The Project Gutenberg EBook Of Indian Ghost . - Library

1y ago
498.02 KB
95 Pages
Last View : 4d ago
Last Download : 1y ago
Upload by : Milena Petrie

The Project Gutenberg EBook of Indian Ghost Stories, by S. MukerjiThis eBook is for the use of anyone anywhere at no cost and withalmost no restrictions whatsoever. You may copy it, give it away orre-use it under the terms of the Project Gutenberg License includedwith this eBook or online at www.gutenberg.netTitle: Indian Ghost StoriesSecond EditionAuthor: S. MukerjiRelease Date: November 20, 2005 [EBook #17113]Language: English*** START OF THIS PROJECT GUTENBERG EBOOK INDIAN GHOST STORIES ***Produced by David Starner, Martin Pettit and the OnlineDistributed Proofreading Team at http://www.pgdp.netINDIAN GHOST STORIESS. MUKERJISECOND EDITIONALLAHABAD:A.H. WHEELER & CO.1917.PREFACE TO THE FIRST EDITION.I do not know whether writing ghost stories is a mistake.Most readers will like a ghost story in which towards the end it is

found that the ghost was really a cat or a dog or a mischievous boy.Such ghost stories are a source of pleasure, and are read as a pastimeand are often vastly enjoyed, because though the reader is a bit afraidof what he does not know, still he likes to be assured that ghosts donot in reality exist.Such ghost stories I have often myself read and enjoyed. The last one Iread was in the December (1913) Number of the English IllustratedMagazine . In that story coincidence follows coincidence in suchbeautiful succession that a young lady really believes that she sees aghost and even feels its touch, and finally it turns out that it is onlya monkey.This is bathos that unfortunately goes too far. Still, I am sure,English readers love a ghost story of this kind.It, however, cannot be denied that particular incidents do sometimeshappen in such a way that they take our breath away. Here is somethingto the point."Twenty years ago, near Honey Grove, in Texas, James Ziegland, a wealthyyoung farmer won the hand of Metilda Tichnor, but jilted her a few daysbefore the day fixed for the marriage. The girl, a celebrated beauty,became despondent and killed herself. Her brother, Phil, went to JamesZiegland's home and after denouncing him, fired at him. The bulletgrazed the cheek of the faithless lover and buried itself in a tree.Young Tichnor, supposing he had killed the man, put a bullet into hisown head, dying instantly. Ziegland, subsequently married a wealthywidow. All this was, of course 20 years ago. The other day the farmerJames Ziegland and his son cut down the tree in which Tichnor's bullethad lodged. The tree proved too tough for splitting and so a smallcharge of dynamite was used. The explosion discharged the long forgottenbullet with great force, it pierced Ziegland's head and he fell mortallywounded. He explained the existence of the mysterious bullet as he layon his deathbed."-- The Pioneer, Allahabad , (India,) 31st January,1913.In India ghosts and their stories are looked upon with respect and fear.I have heard all sorts of ghost stories from my nurse and my father'scoachman, Abdullah, who used to be my constant companion in mychildhood, (dear friend, who is no more), as well as from my friends whoare Judges and Magistrates and other responsible servants of Government,and in two cases from Judges of Indian High Courts.A story told by a nurse or a coachman should certainly not be reproducedin this book. In this book, there are a few of those stories only whichare true to the best of the author's knowledge and belief.Some of these narratives may, no doubt, savour too much of the nature ofa Cock and Bull story, but the reader must remember that "there are morethings in heaven and earth, etc." and that truth is sometimes strangerthan fiction.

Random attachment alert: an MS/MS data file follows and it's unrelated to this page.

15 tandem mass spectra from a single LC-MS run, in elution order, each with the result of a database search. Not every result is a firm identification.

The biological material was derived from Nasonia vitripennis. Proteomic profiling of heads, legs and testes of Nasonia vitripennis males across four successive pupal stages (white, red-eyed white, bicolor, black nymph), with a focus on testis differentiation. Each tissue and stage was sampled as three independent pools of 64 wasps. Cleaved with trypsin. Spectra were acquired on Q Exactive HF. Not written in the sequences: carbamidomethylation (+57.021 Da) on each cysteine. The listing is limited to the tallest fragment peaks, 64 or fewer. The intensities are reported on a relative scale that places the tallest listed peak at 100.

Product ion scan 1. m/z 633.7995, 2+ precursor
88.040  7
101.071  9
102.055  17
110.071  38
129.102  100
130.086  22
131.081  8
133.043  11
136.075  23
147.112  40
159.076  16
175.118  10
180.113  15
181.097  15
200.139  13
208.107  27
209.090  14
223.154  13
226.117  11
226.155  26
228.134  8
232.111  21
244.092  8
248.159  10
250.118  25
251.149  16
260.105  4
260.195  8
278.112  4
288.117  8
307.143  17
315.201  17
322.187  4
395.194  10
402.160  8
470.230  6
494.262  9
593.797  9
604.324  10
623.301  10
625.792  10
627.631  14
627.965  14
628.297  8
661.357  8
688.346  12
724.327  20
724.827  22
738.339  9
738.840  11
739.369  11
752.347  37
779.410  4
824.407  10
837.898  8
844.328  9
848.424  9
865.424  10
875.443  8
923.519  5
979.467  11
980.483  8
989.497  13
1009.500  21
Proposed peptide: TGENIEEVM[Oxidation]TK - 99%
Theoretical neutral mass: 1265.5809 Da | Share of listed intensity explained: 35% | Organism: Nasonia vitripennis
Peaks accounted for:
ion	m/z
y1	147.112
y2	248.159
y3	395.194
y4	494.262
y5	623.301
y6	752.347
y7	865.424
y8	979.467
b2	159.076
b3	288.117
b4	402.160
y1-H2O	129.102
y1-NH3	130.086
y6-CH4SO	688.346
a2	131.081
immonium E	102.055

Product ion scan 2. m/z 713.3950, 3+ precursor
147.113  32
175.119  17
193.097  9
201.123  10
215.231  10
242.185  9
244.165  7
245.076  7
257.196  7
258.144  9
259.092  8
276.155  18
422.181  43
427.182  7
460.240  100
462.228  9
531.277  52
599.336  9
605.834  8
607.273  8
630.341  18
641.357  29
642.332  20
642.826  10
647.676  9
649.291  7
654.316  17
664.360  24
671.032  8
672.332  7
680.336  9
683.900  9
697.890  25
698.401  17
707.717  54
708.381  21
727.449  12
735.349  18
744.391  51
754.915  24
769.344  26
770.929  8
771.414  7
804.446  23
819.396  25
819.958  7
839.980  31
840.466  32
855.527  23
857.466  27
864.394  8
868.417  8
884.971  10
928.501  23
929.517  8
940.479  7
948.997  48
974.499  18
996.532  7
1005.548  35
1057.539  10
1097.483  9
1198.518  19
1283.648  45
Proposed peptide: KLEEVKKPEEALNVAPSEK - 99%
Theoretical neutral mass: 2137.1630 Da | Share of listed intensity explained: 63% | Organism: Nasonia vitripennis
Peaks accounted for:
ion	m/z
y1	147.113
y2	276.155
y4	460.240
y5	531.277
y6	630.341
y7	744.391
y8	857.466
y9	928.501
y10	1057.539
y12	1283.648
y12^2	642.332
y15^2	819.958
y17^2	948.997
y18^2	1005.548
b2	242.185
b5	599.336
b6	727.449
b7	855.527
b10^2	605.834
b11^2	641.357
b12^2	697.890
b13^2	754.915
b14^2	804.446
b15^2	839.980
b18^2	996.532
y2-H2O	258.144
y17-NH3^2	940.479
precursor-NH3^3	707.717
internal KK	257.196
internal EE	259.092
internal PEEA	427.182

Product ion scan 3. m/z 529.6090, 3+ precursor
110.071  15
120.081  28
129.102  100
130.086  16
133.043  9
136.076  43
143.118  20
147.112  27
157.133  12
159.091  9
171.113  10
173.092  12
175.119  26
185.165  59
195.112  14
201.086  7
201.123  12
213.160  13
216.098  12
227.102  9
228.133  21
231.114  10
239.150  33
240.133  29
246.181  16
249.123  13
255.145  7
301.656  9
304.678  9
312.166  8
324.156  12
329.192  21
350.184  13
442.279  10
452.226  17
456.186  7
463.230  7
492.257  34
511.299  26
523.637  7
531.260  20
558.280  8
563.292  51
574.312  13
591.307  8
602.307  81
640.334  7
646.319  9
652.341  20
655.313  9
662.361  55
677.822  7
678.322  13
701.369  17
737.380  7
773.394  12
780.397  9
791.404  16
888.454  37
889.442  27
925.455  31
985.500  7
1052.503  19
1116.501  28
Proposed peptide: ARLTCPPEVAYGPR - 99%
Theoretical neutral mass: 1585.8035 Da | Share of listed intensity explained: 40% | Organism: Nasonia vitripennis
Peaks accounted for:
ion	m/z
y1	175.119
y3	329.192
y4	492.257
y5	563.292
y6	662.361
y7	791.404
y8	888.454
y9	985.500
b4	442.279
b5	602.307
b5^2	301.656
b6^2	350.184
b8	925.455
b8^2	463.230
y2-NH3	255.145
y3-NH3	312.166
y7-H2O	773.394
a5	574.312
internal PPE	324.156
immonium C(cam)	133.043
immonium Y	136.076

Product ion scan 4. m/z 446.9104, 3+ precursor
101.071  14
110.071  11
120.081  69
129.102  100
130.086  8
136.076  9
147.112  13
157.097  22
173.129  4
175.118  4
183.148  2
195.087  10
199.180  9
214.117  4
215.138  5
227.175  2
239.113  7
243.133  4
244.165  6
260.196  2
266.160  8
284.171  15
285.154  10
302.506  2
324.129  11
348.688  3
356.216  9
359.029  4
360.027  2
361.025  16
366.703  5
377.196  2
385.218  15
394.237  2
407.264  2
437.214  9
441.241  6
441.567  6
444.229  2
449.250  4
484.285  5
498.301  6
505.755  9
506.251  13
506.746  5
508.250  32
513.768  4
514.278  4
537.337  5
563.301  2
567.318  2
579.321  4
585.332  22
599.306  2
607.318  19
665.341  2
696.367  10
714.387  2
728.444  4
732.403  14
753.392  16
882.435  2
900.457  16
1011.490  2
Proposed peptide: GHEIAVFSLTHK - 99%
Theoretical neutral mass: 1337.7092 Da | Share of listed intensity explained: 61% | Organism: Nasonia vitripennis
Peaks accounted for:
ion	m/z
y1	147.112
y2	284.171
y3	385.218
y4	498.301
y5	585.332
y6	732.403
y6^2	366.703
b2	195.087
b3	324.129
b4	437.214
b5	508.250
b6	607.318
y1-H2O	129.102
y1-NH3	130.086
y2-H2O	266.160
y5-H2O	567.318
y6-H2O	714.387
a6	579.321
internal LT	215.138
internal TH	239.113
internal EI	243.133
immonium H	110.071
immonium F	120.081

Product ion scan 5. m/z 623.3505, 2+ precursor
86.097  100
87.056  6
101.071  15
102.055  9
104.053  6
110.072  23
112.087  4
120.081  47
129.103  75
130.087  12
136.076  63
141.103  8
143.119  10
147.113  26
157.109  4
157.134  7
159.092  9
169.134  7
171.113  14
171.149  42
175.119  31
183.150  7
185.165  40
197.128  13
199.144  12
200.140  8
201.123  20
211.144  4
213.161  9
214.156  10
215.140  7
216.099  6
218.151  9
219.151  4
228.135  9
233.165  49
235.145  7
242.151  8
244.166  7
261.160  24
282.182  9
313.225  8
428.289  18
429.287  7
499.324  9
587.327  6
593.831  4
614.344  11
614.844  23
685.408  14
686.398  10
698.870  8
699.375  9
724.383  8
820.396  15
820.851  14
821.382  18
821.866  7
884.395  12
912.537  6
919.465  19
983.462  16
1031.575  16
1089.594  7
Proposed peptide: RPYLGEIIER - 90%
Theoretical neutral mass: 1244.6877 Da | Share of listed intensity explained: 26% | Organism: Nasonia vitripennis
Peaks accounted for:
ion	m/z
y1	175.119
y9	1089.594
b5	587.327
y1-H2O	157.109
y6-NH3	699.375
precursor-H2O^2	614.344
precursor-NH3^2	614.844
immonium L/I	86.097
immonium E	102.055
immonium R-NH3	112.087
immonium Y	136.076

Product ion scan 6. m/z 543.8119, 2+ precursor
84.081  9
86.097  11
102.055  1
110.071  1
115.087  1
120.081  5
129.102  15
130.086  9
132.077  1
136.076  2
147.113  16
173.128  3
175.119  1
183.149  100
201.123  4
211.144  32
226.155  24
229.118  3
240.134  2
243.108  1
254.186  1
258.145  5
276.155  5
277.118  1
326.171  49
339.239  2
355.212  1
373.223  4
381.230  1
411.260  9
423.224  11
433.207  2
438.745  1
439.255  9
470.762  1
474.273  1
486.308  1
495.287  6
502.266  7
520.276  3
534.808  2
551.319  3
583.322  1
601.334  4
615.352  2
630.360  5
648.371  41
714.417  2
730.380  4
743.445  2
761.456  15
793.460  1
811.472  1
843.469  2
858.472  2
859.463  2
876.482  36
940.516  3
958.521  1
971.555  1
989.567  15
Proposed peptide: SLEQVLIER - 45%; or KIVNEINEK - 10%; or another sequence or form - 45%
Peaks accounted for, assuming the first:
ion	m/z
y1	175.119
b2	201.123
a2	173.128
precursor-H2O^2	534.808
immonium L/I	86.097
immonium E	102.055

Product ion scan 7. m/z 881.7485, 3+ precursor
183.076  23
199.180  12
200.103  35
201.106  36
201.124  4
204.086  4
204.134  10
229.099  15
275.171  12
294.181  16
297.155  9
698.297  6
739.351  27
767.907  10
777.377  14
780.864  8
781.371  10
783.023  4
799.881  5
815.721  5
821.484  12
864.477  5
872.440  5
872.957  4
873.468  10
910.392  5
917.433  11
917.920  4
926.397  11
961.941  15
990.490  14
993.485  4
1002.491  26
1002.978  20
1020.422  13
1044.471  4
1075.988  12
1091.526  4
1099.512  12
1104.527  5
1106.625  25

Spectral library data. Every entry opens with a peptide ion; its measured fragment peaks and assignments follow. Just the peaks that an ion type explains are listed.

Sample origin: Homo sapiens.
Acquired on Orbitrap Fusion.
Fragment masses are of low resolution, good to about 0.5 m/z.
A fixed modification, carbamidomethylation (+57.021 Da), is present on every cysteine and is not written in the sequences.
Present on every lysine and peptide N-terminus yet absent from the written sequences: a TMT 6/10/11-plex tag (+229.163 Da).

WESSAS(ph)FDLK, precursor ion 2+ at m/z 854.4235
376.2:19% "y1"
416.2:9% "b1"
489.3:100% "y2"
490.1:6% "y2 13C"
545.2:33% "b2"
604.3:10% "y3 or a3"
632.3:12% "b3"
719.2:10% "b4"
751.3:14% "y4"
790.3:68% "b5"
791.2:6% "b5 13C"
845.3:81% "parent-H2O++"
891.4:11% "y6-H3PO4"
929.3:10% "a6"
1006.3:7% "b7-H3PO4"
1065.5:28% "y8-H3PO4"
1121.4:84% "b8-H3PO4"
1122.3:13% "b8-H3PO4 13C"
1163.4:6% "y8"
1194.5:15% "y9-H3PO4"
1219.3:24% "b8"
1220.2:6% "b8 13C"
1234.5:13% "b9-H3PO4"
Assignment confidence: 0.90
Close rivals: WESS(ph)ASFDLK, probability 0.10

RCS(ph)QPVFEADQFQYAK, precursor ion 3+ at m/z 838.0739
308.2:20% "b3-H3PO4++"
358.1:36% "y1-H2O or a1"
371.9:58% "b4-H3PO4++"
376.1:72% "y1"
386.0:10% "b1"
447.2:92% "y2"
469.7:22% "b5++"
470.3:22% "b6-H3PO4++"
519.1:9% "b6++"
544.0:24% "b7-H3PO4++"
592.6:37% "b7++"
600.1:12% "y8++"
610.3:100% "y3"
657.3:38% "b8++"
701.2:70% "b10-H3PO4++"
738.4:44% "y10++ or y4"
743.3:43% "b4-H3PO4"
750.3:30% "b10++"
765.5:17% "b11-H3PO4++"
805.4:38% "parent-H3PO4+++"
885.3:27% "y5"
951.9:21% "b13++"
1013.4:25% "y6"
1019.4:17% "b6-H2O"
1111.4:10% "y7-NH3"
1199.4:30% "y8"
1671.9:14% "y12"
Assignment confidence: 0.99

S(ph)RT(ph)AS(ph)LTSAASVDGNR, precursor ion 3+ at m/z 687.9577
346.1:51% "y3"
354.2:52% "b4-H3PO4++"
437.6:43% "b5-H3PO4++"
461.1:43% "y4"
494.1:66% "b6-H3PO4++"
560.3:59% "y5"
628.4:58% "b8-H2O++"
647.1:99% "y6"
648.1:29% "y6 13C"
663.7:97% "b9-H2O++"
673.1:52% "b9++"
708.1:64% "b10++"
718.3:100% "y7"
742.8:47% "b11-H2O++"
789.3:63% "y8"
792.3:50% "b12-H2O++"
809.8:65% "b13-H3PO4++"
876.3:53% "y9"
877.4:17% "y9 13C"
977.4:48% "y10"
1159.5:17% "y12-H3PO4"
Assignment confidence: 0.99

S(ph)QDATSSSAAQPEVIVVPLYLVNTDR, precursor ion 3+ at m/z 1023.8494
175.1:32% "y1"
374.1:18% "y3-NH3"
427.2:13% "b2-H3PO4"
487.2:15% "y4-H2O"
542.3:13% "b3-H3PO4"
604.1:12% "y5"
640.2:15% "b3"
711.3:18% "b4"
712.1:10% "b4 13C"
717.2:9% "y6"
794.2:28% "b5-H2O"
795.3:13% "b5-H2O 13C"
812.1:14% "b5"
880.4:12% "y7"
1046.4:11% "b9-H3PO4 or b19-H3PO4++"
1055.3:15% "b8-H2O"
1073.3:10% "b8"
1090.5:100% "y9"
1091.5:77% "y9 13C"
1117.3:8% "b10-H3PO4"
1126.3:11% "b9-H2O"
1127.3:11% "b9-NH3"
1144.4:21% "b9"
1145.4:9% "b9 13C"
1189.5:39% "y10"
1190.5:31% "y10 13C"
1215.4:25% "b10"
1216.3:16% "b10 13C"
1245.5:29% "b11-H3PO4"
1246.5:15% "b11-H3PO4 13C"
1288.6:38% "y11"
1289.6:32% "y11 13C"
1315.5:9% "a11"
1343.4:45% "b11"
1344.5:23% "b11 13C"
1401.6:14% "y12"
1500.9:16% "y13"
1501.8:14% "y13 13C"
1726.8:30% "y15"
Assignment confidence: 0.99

The author is responsible for the arrangement of the stories in thisvolume. Probably they could have been better arranged; but a littlethought will make it clear why this particular sequence has beenselected.S.M.Calcutta, July 1914.PREFACE TO THE SECOND EDITION.Since the publication of the first edition my attention has been drawnto a number of very interesting and instructive articles that have beenappearing in the papers from time to time. Readers who care for subjectslike the present must have themselves noted these; but there is onearticle which, by reason of the great interest created in the GermanKaiser at the present moment, I am forced to reproduce. As permission toreproduce the article was delayed the book was through the press by thetime it arrived. I am therefore reproducing here the article as itappeared in "the Occult Review of January 1917". My grateful thanksare due to the proprietors and the Editor of "the Occult Review " butfor whose kind permission some of my readers would have been deprived ofa most interesting treat.WILHELM II AND THE WHITE LADY OF THE HOHENZOLLERNS.BY KATHARINE COX.[1]A great deal has been written and said concerning the variousappearances of the famous White Lady of the Hohenzollerns. As longago as the fifteenth century she was seen, for the first time, inthe old Castle of Neuhaus, in Bohemia, looking out at noon day froman upper window of an uninhabited turret of the castle, andnumerous indeed are the stories of her appearances to variouspersons connected with the Royal House of Prussia, from that firstone in the turret window down to the time of the death of the lateEmpress Augusta, which was, of course, of comparatively recentdate. For some time after that event, she seems to have taken arest; and now, if rumour is to be credited, the apparition whichdisplayed in the past so deep an interest in the fortunes--orperhaps one would be more correct in saying misfortunes--of theHohenzollern family has been manifesting herself again!The remarkable occurrences of which I am about to write wererelated by certain French persons of sound sense and unimpeachableveracity, who happened to be in Berlin a few weeks before theoutbreak of the European War. The Kaiser, the most superstitiousmonarch who ever sat upon the Prussian throne, sternly forbade thecirculation of the report of these happenings in his own country,but our gallant Allies across the Channel are, fortunately, not